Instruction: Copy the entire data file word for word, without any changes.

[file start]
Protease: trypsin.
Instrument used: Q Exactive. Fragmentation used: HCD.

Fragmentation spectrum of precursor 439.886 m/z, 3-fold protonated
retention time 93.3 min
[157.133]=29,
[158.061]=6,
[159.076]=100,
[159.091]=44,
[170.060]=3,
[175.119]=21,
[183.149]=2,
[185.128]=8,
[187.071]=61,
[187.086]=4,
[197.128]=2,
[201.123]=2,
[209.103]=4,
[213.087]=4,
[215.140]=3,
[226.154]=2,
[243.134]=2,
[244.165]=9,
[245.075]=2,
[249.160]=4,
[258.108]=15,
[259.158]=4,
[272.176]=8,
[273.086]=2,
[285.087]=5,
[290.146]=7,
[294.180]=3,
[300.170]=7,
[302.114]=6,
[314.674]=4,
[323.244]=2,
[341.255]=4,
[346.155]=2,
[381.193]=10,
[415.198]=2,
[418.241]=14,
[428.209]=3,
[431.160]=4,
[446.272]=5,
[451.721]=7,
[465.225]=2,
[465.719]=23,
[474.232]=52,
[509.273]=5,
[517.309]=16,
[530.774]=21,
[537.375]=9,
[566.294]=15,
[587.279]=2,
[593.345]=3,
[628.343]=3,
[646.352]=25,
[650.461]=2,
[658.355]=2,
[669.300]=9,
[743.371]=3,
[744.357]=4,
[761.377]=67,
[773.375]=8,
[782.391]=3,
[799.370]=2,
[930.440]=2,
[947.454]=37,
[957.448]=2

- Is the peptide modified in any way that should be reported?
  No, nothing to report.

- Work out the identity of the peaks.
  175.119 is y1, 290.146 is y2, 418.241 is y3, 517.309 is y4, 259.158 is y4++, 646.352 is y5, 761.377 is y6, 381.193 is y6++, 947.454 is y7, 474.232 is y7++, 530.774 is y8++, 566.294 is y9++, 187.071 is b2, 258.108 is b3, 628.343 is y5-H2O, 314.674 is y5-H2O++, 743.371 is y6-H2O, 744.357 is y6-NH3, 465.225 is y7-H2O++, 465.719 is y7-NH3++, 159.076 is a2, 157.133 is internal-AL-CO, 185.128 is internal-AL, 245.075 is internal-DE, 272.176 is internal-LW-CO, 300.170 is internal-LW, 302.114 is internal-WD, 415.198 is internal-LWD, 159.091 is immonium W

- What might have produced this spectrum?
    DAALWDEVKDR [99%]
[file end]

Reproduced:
Protease: trypsin.
Instrument used: Q Exactive. Fragmentation used: HCD.

Fragmentation spectrum of precursor 439.886 m/z, 3-fold protonated
retention time 93.3 min
[157.133]=29,
[158.061]=6,
[159.076]=100,
[159.091]=44,
[170.060]=3,
[175.119]=21,
[183.149]=2,
[185.128]=8,
[187.071]=61,
[187.086]=4,
[197.128]=2,
[201.123]=2,
[209.103]=4,
[213.087]=4,
[215.140]=3,
[226.154]=2,
[243.134]=2,
[244.165]=9,
[245.075]=2,
[249.160]=4,
[258.108]=15,
[259.158]=4,
[272.176]=8,
[273.086]=2,
[285.087]=5,
[290.146]=7,
[294.180]=3,
[300.170]=7,
[302.114]=6,
[314.674]=4,
[323.244]=2,
[341.255]=4,
[346.155]=2,
[381.193]=10,
[415.198]=2,
[418.241]=14,
[428.209]=3,
[431.160]=4,
[446.272]=5,
[451.721]=7,
[465.225]=2,
[465.719]=23,
[474.232]=52,
[509.273]=5,
[517.309]=16,
[530.774]=21,
[537.375]=9,
[566.294]=15,
[587.279]=2,
[593.345]=3,
[628.343]=3,
[646.352]=25,
[650.461]=2,
[658.355]=2,
[669.300]=9,
[743.371]=3,
[744.357]=4,
[761.377]=67,
[773.375]=8,
[782.391]=3,
[799.370]=2,
[930.440]=2,
[947.454]=37,
[957.448]=2

- Is the peptide modified in any way that should be reported?
  No, nothing to report.

- Work out the identity of the peaks.
  175.119 is y1, 290.146 is y2, 418.241 is y3, 517.309 is y4, 259.158 is y4++, 646.352 is y5, 761.377 is y6, 381.193 is y6++, 947.454 is y7, 474.232 is y7++, 530.774 is y8++, 566.294 is y9++, 187.071 is b2, 258.108 is b3, 628.343 is y5-H2O, 314.674 is y5-H2O++, 743.371 is y6-H2O, 744.357 is y6-NH3, 465.225 is y7-H2O++, 465.719 is y7-NH3++, 159.076 is a2, 157.133 is internal-AL-CO, 185.128 is internal-AL, 245.075 is internal-DE, 272.176 is internal-LW-CO, 300.170 is internal-LW, 302.114 is internal-WD, 415.198 is internal-LWD, 159.091 is immonium W

- What might have produced this spectrum?
    DAALWDEVKDR [99%]